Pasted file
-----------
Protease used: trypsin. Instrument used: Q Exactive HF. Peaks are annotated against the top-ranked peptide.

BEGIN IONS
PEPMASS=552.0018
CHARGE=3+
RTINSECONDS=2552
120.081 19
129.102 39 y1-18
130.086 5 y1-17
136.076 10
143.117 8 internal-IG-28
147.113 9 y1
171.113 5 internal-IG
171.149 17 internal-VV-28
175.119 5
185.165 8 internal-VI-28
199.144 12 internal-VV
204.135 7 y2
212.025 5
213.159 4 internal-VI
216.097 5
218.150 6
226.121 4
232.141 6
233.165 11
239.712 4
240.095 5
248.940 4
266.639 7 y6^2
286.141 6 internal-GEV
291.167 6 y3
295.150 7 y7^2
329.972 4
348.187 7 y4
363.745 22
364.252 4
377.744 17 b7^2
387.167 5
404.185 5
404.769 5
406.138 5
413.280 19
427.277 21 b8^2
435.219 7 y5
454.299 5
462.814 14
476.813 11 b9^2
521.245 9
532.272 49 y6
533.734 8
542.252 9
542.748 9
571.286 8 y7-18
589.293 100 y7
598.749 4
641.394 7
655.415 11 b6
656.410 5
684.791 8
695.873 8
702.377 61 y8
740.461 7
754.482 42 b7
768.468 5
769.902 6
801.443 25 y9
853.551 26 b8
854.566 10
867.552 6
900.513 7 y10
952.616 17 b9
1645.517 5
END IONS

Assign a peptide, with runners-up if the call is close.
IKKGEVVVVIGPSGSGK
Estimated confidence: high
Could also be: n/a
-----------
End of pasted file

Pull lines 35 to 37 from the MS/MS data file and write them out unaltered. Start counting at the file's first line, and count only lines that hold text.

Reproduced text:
364.252 4
377.744 17 b7^2
387.167 5